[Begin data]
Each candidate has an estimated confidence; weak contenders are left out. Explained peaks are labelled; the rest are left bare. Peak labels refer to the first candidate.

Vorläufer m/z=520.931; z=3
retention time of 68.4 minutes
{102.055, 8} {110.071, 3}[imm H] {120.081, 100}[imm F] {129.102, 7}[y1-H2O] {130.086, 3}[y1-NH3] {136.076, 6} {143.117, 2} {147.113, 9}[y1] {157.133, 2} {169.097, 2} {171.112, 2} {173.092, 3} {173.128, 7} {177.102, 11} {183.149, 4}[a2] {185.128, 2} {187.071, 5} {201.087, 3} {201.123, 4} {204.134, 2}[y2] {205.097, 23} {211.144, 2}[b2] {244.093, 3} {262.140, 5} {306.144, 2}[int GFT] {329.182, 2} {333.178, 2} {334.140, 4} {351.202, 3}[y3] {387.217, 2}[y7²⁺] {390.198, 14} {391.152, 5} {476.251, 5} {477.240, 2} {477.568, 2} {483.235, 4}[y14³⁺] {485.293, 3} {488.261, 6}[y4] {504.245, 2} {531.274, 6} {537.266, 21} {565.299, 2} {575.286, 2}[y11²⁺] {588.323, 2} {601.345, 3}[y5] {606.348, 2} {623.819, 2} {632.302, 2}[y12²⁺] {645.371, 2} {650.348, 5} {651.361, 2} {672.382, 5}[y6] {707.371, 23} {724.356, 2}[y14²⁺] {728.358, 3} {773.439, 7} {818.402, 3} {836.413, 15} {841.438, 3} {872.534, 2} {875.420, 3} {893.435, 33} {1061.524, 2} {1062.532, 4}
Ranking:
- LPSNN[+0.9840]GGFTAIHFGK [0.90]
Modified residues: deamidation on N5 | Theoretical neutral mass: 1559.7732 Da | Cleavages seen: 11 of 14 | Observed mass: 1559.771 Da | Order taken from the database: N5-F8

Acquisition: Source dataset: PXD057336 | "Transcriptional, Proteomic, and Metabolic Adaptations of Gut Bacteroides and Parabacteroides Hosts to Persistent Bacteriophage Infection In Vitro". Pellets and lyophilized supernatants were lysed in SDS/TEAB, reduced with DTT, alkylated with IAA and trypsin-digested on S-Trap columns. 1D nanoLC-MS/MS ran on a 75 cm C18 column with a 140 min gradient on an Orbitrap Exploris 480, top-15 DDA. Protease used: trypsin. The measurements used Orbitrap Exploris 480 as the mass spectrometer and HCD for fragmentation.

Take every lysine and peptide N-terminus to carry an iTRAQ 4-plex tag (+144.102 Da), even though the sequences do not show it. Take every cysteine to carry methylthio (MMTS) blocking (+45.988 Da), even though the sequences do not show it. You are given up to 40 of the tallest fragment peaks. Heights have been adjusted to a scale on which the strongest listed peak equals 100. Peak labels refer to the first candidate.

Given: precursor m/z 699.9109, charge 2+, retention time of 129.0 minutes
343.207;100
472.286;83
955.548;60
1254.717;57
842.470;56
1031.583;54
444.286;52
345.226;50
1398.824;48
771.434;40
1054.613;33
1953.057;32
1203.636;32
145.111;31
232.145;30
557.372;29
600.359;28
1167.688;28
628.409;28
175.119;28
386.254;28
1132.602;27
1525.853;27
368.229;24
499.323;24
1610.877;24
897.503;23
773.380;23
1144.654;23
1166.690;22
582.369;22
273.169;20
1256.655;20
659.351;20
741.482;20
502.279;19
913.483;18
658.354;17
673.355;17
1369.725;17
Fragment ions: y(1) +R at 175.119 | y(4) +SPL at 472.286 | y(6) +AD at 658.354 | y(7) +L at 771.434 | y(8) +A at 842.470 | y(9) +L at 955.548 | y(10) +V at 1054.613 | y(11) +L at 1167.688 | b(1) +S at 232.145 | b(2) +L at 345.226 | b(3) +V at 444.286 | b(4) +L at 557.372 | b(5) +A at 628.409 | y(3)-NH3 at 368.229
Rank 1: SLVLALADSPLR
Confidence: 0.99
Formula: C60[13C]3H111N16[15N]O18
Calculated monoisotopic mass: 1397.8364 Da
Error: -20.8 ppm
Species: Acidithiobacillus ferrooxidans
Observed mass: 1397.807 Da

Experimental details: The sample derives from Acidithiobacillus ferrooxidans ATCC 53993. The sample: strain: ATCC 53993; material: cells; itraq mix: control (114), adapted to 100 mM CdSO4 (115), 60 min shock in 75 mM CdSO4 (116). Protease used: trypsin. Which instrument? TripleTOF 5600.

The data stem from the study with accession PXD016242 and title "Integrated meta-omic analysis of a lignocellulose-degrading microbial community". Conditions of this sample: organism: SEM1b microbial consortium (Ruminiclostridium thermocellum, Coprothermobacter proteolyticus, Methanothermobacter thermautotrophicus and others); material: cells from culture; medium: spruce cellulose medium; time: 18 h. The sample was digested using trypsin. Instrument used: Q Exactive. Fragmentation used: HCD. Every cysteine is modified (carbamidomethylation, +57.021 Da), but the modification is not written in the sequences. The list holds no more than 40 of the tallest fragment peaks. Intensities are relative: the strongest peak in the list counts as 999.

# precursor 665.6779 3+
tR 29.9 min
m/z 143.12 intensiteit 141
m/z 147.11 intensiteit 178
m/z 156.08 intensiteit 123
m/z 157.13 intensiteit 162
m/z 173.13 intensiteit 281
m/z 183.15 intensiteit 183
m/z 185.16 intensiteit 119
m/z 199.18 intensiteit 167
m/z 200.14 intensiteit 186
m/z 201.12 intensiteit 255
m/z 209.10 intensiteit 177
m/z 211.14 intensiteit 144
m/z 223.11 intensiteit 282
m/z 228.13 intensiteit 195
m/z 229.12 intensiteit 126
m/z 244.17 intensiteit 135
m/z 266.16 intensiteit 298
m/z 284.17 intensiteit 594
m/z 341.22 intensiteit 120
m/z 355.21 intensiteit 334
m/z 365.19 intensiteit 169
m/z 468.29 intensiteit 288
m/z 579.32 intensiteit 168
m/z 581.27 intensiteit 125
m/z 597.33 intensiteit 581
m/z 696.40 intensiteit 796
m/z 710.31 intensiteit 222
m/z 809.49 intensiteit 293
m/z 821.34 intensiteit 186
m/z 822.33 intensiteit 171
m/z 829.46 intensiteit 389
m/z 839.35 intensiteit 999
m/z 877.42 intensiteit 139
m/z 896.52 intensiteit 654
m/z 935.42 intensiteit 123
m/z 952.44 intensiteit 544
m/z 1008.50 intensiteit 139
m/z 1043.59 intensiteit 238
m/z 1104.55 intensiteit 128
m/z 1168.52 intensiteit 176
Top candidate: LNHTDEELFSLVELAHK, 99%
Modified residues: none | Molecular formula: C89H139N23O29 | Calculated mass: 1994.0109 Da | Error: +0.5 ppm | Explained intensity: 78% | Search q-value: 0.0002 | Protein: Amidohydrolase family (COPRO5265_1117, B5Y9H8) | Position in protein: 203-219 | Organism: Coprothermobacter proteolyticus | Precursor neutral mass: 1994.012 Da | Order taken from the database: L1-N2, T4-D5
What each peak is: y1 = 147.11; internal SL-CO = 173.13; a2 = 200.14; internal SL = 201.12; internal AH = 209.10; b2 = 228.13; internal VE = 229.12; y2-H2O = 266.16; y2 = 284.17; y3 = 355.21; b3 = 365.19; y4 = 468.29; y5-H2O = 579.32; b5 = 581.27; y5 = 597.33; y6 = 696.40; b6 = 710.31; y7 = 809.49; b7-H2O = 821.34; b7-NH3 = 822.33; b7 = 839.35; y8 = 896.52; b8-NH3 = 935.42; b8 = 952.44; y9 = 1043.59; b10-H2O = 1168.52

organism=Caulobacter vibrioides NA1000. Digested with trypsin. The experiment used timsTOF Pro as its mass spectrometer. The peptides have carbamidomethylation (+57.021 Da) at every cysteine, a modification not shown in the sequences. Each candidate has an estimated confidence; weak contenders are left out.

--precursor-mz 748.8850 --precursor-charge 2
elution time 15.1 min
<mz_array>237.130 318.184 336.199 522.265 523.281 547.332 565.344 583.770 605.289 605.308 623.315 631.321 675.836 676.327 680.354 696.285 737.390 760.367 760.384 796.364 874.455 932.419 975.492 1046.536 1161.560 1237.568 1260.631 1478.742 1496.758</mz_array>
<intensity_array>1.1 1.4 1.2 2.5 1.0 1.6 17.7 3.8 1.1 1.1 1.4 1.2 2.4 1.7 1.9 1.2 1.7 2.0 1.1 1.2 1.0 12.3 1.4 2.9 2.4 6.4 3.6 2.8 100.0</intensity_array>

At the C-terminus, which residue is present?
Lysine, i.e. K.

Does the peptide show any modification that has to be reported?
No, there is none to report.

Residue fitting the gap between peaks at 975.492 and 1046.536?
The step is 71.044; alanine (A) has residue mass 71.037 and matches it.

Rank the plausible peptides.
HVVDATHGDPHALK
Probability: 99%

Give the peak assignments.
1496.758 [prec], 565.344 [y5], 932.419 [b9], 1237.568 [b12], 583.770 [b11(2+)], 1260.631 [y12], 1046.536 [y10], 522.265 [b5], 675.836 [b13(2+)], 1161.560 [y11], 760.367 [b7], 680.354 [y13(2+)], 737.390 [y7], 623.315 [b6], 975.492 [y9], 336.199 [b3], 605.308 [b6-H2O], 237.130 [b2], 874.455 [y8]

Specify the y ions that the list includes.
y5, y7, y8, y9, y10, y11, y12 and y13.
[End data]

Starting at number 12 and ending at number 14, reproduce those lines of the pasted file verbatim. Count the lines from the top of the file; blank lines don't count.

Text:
472.286;83
955.548;60
1254.717;57